TELEVISION

Westbrook, Biles capture top honors at The ESPYS

Russell Westbrook won best male athlete at The ESPYS, while Olympic gymnast Simone Biles earned best female athlete honors Wednesday night.

The 25th annual show honoring the past year’s top athletes and sports moments was hosted by Peyton Manning, who humorously mocked his reputation as a control freak and an overexposed commercial pitchman in the retired NFL quarterback’s opening monologue.

Westbook was the NBA MVP, led the league in scoring and set a record for most triple-doubles in a season with 42. The Oklahoma City Thunder star won the trophy over Kris Bryant of the Chicago Cubs, Sidney Crosby of the Pittsburgh Penguins and Olympic swimmer Michael Phelps.

“It’s been an unbelievable journey for me,” said Westbrook, a fashion fiend who adjusted his black shirt and green pants with wide white stripes before he spoke. “I want to make sure I look good first.”

Biles became the most decorated U.S. Olympic gymnast at the Rio de Janeiro Games, winning five medals, including four golds and a bronze. She beat out Olympic swimmer Katie Ledecky, WNBA star Candace Parker and Serena Williams for the honor.

“Ever since Rio it has been an amazing year,” Biles said. “I want to thank you all for believing in me.”

She was one of three double winners. Biles also won best female Olympic athlete.

Phelps won record-setting performance for extending his record Olympic medal haul and as best male Olympic athlete.

Aaron Rodgers won best NFL player and shared best play with then-Green Bay Packers teammate Jared Cook. Another Packer, Jordy Nelson, earned best comeback honors.

The biggest ovation of the night belonged to former first lady Michelle Obama, who posthumously honored Eunice Kennedy Shriver with the Arthur Ashe Courage Award for championing the rights and acceptance of people with intellectual disabilities through her founding of Special Olympics. Her son, Tim Shriver, accepted the trophy.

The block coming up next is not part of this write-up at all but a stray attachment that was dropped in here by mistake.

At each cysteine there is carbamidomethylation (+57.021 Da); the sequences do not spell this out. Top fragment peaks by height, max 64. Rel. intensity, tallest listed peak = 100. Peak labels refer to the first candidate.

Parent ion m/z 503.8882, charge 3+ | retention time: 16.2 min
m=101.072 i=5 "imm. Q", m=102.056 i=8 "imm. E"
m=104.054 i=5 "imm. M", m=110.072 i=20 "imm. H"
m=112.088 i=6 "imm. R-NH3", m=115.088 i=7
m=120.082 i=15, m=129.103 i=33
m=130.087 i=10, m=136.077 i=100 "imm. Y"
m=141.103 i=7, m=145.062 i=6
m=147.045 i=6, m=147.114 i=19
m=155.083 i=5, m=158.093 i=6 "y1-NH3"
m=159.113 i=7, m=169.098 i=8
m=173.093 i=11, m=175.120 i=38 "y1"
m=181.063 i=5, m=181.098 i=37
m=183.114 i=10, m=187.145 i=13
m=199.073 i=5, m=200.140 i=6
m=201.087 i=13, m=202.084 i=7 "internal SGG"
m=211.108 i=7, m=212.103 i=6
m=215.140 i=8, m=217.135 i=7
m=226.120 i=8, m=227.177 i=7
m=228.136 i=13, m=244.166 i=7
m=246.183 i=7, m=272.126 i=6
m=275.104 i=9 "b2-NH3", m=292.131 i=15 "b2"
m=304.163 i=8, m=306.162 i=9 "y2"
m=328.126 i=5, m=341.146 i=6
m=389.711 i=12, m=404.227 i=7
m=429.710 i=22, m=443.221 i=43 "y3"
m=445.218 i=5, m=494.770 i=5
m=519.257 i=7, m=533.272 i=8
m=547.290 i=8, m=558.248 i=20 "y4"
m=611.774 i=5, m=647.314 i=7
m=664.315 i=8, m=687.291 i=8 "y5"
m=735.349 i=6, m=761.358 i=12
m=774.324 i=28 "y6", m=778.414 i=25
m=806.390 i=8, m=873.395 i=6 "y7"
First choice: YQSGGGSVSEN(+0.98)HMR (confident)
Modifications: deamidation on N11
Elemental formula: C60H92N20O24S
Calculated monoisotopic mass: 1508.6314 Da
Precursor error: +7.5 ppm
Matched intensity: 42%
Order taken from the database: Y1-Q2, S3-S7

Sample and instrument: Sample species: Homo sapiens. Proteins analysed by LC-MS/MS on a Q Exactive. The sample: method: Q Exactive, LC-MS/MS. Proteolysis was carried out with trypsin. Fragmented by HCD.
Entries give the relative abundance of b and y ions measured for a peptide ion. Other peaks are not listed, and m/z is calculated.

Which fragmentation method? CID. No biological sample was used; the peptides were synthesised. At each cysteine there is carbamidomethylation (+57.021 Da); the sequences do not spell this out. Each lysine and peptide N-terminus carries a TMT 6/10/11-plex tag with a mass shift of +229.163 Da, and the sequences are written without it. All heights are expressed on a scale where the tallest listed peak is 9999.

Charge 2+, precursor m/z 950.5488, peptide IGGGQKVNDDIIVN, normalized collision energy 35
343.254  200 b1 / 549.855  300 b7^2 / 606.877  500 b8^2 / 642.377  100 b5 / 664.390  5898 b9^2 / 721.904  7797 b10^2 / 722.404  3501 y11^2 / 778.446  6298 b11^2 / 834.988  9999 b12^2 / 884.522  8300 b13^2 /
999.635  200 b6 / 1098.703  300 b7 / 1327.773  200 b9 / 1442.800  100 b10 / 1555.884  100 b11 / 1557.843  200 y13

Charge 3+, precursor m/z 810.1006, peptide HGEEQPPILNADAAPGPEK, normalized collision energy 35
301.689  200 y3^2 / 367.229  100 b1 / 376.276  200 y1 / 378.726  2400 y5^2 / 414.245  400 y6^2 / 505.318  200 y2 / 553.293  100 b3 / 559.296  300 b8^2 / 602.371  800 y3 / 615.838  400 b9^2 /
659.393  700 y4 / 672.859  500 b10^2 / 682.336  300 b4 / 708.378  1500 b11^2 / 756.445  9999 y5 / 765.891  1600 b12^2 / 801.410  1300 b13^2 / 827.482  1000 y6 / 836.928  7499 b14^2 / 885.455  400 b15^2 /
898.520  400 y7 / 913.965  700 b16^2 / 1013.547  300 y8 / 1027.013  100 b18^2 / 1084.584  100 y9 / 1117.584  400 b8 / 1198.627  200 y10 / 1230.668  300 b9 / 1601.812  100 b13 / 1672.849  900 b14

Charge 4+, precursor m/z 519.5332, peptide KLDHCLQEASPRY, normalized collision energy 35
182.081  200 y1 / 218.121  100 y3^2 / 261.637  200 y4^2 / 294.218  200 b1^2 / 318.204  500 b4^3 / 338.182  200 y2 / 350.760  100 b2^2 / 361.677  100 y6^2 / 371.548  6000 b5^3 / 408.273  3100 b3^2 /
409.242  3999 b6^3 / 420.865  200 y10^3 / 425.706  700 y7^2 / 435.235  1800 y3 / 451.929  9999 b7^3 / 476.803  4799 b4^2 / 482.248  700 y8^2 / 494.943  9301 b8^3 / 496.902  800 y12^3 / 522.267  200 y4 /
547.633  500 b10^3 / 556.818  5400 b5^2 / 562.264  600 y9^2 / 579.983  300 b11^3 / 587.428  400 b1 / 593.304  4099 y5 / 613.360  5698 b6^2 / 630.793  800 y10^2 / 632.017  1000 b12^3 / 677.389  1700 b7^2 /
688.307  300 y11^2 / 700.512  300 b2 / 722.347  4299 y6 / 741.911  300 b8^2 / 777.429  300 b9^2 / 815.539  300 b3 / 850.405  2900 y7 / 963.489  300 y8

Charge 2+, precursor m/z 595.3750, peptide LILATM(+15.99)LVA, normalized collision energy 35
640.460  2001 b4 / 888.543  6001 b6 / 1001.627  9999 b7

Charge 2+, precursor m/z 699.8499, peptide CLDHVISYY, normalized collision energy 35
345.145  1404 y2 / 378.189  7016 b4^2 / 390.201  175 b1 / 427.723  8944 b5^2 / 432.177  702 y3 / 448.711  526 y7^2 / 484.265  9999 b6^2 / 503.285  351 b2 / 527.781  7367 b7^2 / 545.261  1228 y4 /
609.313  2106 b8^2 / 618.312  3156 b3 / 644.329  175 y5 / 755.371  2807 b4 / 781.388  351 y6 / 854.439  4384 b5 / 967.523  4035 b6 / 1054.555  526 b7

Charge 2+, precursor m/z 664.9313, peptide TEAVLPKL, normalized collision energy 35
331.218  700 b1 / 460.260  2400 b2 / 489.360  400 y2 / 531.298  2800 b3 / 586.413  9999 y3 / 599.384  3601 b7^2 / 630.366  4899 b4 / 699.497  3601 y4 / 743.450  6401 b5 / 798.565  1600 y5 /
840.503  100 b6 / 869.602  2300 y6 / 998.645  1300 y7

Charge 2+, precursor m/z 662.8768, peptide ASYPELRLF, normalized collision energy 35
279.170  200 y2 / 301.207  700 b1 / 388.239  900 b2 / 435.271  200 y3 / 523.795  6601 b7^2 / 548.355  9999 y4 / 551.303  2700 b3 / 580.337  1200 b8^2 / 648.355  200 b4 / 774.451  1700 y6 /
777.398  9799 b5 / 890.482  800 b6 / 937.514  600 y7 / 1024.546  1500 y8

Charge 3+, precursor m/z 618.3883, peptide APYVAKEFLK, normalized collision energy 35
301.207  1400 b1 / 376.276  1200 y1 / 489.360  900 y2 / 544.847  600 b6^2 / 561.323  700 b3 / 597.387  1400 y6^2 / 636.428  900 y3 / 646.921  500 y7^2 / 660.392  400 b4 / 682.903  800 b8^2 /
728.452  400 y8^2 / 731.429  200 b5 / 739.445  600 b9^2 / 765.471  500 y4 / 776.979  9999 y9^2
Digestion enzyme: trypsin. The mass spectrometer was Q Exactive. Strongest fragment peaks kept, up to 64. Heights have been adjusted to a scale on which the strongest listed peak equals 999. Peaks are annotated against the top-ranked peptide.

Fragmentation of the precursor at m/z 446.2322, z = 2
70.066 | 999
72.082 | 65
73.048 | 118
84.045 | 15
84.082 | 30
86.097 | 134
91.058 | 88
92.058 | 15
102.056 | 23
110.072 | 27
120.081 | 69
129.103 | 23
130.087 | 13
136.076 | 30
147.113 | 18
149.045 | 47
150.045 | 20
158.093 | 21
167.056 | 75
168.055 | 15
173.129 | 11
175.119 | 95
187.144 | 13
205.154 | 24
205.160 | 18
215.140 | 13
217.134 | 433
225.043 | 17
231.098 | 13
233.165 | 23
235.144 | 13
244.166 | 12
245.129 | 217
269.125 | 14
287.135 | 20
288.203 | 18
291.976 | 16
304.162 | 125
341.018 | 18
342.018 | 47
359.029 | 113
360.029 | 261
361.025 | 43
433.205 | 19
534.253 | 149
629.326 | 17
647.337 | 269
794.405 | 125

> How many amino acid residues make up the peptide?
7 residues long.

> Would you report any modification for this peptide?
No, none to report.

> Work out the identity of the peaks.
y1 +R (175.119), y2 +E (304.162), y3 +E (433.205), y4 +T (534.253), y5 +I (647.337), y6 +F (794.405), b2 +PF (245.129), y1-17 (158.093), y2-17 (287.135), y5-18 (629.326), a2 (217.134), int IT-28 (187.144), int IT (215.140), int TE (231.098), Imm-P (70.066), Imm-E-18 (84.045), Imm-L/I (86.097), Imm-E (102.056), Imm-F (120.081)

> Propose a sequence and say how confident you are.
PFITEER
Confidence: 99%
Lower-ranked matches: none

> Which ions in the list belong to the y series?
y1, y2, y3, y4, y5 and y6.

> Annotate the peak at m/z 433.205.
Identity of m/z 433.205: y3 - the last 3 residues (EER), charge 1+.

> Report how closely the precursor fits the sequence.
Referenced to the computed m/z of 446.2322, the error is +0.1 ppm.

“Once a great first lady, still a great first lady,” Shriver told Obama as the crowd roared its approval.

The Patriots and Falcons shared the best-game award for the Super Bowl, won in a furious comeback by New England.

LeBron James, a five-time winner last year, was named best NBA player. Mike Trout of the Los Angeles Angels won best MLB player, while Crosby won best NHL player.

The show’s most bizarre bit involved Bill Murray accepting the best moment award for the Chicago Cubs’ World Series victory that ended a 108-year championship drought.

Wearing a red party hat on top of a backward Cubs cap, Murray cracked, “One hundred eight years of waiting is hardly a moment. This is the culmination of 108 years of momentum by momentous men.”

The actor and comic plucked a bottle of champagne out of a mop bucket being pushed by retired Cubs catcher David Ross disguised as a janitor. Murray used a sword to open the bottle and took a swig. He gave presenter Nick Offerman a bottle to open with the sword, and the longtime Cubs fans toasted and drank.

Ross eventually shed his disguise and writhed on the stage mimicking moves from his “Dancing With the Stars” appearance. Ross opened his own champagne bottle with the sword and chugged as Cubs owner Tom Ricketts watched from the audience at Microsoft Theater. The trio then poured champagne on each other’s heads.